The Corliss Group World Travelers: How to do the Camino de Santiago walk
Ask the experts: Annie Bennett, our Spain expert, advises a reader who wants to walk part of the pilgrim's path to Santiago de Compostela.
Patsy Lees writes
A friend and I would like to walk part of the Way of St James to Santiago de Compostela, in June, but only have about five days free. The tour companies I have seen all seem to do longer tours. We are happy to make our own arrangements but are not sure where to start.
Annie Bennett, Spain expert, replies
Lots of people opt to do the pilgrimage in stages these days. The Confraternity of St James (csj.org.uk) should be your first port of call for general information. Have a look at the Spanish (spain.info) and Galician (turgalicia.es) tourist office websites too.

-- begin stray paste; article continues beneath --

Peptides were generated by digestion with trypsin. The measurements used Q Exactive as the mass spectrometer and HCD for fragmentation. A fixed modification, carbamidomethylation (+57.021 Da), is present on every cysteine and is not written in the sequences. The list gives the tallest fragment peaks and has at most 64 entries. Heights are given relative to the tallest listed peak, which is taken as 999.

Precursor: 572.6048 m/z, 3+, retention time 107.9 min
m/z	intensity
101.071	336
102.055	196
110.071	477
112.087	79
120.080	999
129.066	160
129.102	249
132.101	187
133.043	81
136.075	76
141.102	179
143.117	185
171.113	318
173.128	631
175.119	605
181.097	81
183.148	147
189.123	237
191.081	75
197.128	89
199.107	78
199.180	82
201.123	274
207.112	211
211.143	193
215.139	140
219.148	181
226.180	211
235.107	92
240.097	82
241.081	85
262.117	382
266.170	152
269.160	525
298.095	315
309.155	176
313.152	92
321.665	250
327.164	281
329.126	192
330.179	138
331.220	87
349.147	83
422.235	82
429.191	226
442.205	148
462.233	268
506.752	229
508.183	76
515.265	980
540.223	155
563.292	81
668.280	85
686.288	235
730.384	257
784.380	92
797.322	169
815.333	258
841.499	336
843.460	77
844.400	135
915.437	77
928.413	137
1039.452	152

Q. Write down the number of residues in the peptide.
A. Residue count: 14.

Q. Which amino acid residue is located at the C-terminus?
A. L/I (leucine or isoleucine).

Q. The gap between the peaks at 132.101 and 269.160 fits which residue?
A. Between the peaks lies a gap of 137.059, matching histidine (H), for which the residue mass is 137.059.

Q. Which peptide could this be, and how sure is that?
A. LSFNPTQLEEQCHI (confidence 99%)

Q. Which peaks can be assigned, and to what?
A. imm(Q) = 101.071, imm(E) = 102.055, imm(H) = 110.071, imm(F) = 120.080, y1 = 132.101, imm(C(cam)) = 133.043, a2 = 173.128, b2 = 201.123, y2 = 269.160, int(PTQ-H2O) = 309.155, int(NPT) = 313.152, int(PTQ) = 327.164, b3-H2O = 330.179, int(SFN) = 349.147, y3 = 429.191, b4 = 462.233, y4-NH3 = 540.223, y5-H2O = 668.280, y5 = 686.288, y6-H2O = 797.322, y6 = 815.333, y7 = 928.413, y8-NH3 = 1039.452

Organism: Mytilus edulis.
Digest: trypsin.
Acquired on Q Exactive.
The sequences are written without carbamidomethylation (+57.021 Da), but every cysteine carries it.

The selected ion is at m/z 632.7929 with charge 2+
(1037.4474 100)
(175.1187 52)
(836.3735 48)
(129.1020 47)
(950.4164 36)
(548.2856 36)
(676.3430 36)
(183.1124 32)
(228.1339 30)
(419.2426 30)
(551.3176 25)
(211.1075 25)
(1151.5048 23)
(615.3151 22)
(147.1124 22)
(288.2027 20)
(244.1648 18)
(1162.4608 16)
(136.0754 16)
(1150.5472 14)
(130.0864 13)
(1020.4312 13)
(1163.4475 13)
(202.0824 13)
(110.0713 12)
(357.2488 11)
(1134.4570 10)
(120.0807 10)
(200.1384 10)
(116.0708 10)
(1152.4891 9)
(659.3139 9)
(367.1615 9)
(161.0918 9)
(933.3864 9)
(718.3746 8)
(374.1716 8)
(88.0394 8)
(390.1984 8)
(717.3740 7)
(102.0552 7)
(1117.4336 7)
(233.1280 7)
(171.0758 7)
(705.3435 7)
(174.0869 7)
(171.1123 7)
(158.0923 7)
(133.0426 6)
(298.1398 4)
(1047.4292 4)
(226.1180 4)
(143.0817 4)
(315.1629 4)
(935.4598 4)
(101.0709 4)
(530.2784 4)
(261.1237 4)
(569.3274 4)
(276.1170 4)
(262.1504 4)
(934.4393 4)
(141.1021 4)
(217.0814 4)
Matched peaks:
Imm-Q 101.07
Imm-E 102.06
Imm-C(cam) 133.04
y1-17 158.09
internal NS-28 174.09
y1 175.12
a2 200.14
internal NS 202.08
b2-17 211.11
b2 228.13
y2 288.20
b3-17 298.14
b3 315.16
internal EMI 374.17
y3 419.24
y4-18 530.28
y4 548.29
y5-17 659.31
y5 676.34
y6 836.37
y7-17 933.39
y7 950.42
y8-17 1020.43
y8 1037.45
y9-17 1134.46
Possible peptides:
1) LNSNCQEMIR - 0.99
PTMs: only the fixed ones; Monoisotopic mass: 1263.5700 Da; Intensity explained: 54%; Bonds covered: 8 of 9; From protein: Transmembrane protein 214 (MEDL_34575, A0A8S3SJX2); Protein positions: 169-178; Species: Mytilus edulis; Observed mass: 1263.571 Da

Tour operators that organise self-guided trips include Camino Ways (caminoways.com), which offers a six-night holiday covering the last stretch of the most popular route, the Camino Francés, from Sarria to Santiago de Compostela – around 70 miles. Prices start at about £400 without flights, staying in family-run guesthouses or cottages, including breakfast and dinner, luggage transfers and walking notes.
Bear in mind that there are several lesser-known, shorter routes too. Macs Adventure (macsadventure.com/camino-tours) can arrange a five-night walk covering the Camino Finisterre, where you actually start in Santiago de Compostela and walk to Finisterre on the Atlantic coast, a distance of around 5 miles, stopping off at fabulous beaches. This costs from £285 without flights, staying in simple rural hotels. Luggage transfer is £150 extra.